top of page

Dr Neema Chudasama 


Training and Qualifications​

I am a qualified doctor and cognitive behavioural therapist currently practicing both within the NHS and privately. I hold full accreditation with the British Association for Behavioural and Cognitive Psychotherapies (BABCP), the regulating body for safe and effective CBT practice in the UK.


My training began in medicine where I completed a medical degree at King’s College in London, as well as an intercalated BSc in Philosophy and Basic Medical Sciences. Following my qualification in medicine I was naturally drawn to psychology, particularly the psychological aspects of chronic medical conditions and the impact mental health has on physical well-being. We readily seek help for physical health issues yet the number of underlying mental health problems that remain undiagnosed or explored is astounding. I experienced this first hand whilst working in a district general hospital and this sparked in interest in mental health. I went on to explore different psychotherapies during a foundation in psychotherapy and counselling.  Having chosen to specialise in CBT I completed a Post Graduate Diploma in Cognitive Behavioural Psychotherapy. For me the ability to work with someone to explore ways in which they can enable themselves to live a healthier and more fulfilling life is something that is both a privilege and a passion. On a personal level practicing CBT allows me to help others in what I see as a genuine and meaningful way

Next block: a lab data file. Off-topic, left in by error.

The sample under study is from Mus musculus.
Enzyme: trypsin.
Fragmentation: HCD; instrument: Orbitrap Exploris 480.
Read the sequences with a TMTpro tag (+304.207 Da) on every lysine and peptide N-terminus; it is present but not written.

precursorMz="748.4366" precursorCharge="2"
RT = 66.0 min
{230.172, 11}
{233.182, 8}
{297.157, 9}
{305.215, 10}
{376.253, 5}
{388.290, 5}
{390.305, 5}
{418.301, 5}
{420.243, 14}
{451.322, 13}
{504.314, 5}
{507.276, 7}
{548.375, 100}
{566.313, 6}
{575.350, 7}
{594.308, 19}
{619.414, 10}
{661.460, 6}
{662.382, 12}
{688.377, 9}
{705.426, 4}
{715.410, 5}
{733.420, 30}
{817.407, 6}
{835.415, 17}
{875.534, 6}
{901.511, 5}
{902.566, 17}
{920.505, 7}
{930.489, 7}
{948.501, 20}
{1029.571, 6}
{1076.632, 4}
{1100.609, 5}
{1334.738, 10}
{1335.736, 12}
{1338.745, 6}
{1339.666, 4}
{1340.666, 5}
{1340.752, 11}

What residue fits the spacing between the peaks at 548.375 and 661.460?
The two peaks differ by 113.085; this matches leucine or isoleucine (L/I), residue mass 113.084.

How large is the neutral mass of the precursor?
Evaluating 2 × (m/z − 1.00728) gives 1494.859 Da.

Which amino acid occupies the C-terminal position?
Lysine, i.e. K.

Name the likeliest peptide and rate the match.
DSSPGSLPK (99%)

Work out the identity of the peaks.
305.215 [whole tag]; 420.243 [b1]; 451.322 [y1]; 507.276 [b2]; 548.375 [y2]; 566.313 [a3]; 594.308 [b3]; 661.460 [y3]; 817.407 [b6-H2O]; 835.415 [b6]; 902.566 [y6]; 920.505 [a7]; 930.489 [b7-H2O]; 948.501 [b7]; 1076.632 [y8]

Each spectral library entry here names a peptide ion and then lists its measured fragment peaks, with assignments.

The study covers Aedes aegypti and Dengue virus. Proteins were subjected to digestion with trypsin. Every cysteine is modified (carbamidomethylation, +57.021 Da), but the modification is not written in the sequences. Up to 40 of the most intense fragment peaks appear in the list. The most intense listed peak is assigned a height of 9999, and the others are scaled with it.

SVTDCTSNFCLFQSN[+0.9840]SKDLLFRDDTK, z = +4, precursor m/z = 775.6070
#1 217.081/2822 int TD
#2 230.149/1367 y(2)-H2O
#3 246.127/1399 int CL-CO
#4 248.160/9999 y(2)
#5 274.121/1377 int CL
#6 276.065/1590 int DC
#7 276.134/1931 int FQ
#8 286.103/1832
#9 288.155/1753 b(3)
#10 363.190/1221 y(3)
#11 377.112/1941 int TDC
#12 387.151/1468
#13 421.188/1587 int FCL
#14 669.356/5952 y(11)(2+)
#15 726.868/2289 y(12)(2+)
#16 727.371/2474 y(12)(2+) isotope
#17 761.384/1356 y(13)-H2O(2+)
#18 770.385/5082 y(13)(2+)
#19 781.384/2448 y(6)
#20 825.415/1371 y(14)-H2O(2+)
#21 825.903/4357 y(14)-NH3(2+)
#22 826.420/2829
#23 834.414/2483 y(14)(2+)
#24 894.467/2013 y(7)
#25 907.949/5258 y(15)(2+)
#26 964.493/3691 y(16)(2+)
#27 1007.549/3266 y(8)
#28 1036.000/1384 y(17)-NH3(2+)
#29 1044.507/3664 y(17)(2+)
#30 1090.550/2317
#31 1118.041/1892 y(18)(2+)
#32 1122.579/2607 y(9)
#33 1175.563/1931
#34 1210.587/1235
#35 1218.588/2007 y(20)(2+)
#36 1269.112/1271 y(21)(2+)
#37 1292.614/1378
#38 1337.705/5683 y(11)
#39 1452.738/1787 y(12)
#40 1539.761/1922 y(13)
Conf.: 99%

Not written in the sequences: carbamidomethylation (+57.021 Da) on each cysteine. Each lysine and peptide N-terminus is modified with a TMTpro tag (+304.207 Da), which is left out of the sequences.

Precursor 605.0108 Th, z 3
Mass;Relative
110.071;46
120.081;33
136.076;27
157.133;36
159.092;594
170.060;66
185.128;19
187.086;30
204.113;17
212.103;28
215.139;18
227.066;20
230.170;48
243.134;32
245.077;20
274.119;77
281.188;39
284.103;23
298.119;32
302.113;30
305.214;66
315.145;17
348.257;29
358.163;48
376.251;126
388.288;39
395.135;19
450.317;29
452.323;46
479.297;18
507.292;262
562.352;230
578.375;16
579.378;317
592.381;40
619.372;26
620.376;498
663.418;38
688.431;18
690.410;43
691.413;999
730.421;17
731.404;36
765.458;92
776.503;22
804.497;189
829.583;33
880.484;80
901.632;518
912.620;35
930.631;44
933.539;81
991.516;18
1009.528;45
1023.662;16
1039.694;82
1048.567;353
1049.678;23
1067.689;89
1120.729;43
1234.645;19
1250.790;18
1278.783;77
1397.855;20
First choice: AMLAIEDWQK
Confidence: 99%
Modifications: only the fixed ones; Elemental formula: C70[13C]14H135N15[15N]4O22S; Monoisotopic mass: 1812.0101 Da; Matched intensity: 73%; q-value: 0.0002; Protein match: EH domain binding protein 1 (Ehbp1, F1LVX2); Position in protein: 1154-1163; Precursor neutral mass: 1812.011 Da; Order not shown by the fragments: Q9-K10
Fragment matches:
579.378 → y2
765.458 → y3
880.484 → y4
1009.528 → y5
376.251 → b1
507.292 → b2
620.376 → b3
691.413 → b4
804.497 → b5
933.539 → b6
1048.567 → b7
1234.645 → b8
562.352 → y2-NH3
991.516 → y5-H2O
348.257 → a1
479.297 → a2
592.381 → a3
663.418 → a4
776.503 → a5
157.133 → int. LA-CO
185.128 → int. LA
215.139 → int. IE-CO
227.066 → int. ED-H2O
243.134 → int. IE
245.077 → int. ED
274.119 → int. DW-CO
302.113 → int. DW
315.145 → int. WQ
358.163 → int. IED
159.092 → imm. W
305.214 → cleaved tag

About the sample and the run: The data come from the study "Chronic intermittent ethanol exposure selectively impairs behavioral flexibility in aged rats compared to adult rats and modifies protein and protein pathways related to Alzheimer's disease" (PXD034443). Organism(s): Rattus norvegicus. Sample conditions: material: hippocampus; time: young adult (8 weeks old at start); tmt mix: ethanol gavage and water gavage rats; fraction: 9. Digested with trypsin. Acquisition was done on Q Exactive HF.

NHS Practice

I currently practice as a Senior Psychological Therapist, providing CBT and psychological assessments within a busy inner city London primary mental health service.


I work with adults exhibiting a range of issues stemming from anxiety and depressive disorders, ranging from mild to severe presentations.


I facilitate workshops for groups, with a particular interest and expertise in low self-esteem. As well as using CBT, I integrate a compassion focused approach (CFT); acceptance and commitment therapy (ACT) and mindfulness based therapy. These are all approaches that have a foundation in CBT but are more third wave or new generation approaches. I will be commencing systemic therapy training in 2017, looking at families or family systems and the effect of these on an individual.


As the lead for Older Adult services within our NHS team I provide specialist CBT for older adults, including home visits. Working with people suffering from long-term health conditions is also something I have developed specialist expertise in, and is a particular focus of mine given my previous experience of working as a doctor for the NHS.


Working for the NHS allows me to interact with a variety of people from all cultural and socio economic backgrounds and I value the opportunity to work with diversity. I revel in keeping engaged with new training methods within the NHS, which allows me to stay up to date on modern evidence based practice and new research, which is integral, I believe, to offering effective therapy.




My Therapeutic Approach